Host sez show is 'more irreverent' than the Oscars
While the 74th Academy Awards will be held Sunday at the spanking new $95 million Kodak Theater, the 17th IFP/West Independent Spirit Awards will once again entertain the hip crowd in a tent on the beach in Santa Monica. If you need further proof that the IFP dropkicks the standard awards show pomp and circumstance, look no further than emcee John Waters, returning for his second year of hosting duties.
“I’m just using it as a stepping stone to take over the Oscars,” says Waters, dryly. “Where I’ll bring back streaking and have mandatory political speeches from all winners.”
All kidding aside (for a millisecond), Waters attests that the show’s appeal comes from its laid-back atmosphere. “Certainly, it’s more irreverent,” he says. “People are nervous and they want to win, but it’s fun and hip. It happens (Saturday), the day before the Oscars. And it’s in the afternoon so you can really see what everybody looks like.”
What makes the Indie Spirit Awards the anti-Oscars? Everything from a more casual dress code (“I always wear Commes de Garcons,” says Waters) to a DIY backstage approach (Waters writes his own patter) to a selection of noms from films that can’t be easily whittled down to a logline like “Waking Life,” “Hedwig and the Angry Inch” and “L.I.E.”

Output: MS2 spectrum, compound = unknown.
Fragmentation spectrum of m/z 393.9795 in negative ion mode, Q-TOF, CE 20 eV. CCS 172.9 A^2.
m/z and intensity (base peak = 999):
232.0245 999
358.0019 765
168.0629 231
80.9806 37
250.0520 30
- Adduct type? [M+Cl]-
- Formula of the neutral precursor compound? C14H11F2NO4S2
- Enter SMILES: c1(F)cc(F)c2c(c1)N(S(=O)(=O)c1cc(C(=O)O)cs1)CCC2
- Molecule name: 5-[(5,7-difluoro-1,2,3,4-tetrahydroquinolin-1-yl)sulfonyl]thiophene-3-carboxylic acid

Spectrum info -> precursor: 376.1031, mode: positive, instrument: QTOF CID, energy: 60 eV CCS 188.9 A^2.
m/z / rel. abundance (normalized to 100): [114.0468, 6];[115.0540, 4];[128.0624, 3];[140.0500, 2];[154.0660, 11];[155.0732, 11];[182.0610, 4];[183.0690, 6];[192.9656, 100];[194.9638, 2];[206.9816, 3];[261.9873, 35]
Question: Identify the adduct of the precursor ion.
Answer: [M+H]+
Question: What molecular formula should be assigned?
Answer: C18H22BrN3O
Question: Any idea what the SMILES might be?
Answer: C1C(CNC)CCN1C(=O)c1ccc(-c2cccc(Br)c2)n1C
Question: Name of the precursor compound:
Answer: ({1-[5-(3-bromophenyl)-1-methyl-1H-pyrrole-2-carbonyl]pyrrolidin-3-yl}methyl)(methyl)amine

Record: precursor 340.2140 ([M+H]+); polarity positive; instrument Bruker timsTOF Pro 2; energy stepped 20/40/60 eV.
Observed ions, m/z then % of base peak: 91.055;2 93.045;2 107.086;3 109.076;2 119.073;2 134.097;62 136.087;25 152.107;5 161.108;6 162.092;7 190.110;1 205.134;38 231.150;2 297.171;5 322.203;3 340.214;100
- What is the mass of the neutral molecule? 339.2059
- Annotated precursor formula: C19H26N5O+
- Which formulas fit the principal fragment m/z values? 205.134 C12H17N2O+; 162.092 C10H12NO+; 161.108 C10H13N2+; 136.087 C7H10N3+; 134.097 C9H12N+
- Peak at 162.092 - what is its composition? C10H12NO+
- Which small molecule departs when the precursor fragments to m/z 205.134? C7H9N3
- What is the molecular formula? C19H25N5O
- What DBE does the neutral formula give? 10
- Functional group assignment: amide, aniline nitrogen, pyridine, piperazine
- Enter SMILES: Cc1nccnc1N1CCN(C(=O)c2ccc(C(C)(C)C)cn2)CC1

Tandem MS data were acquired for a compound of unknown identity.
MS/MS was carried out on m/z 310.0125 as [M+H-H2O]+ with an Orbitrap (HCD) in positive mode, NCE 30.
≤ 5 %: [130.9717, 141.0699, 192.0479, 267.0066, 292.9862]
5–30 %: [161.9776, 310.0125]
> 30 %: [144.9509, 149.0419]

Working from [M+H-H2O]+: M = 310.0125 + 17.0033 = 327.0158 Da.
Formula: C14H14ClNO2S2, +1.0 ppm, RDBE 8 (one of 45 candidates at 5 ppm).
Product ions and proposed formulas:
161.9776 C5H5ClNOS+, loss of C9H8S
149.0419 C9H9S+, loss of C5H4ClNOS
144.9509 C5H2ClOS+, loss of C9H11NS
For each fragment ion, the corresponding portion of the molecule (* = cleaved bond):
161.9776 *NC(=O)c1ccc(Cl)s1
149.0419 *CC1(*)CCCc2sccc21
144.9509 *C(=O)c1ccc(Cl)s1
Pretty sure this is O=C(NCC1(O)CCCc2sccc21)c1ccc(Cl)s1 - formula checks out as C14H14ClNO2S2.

“The perfect example is ‘L.I.E.,'” Waters says. “I loved it, but a feel-good movie about a child molester probably isn’t going to have much chance of getting an Oscar. And it got six Independent Spirit nominations, more than any other film.”
At the same time, Waters points out that many of the films nominated for this year’s Independent Spirit Award have been major mainstream successes like “In the Bedroom” and “Memento.”
“Even New Line’s success with ‘Lord of the Rings’; Peter Jackson’s past was making quirky, weird little movies.” Waters says. “The line is very thin these days. I mean, what is commercial, what is Oscar material? It’s all incredibly, wonderfully confusing. And I think that’s what the Spirit Awards celebrate.”
Waters shows no sign of relinquishing his role as the indie film world’s leading auteur of bad taste. On the heels of his last film “Cecil B. Demented” (2000), which railed against bland Hollywood filmmaking, he’s writing the script for “A Dirty Shame,” a comedy about concussion-sufferers who become raging sex addicts and take over a suburban community. “I find inappropriate sexual outbursts fascinating,” he says. “As long as they’re not mine.”
You can also catch him in “Blood Feast 2: All You Can Eat,” splatter director Herschel Gordon Lewis’ follow-up to his original midnight movie.
“I play a pedophile priest,” Waters says. “Herschel Gordon Lewis has always been a big hero of mine. I wrote about him in my book ‘Shock Value.’ I was thrilled to work with him. To walk into a little shed and see a girl covered in fake guts and Herschel bitching about having to do a second take. It really warmed my heart.”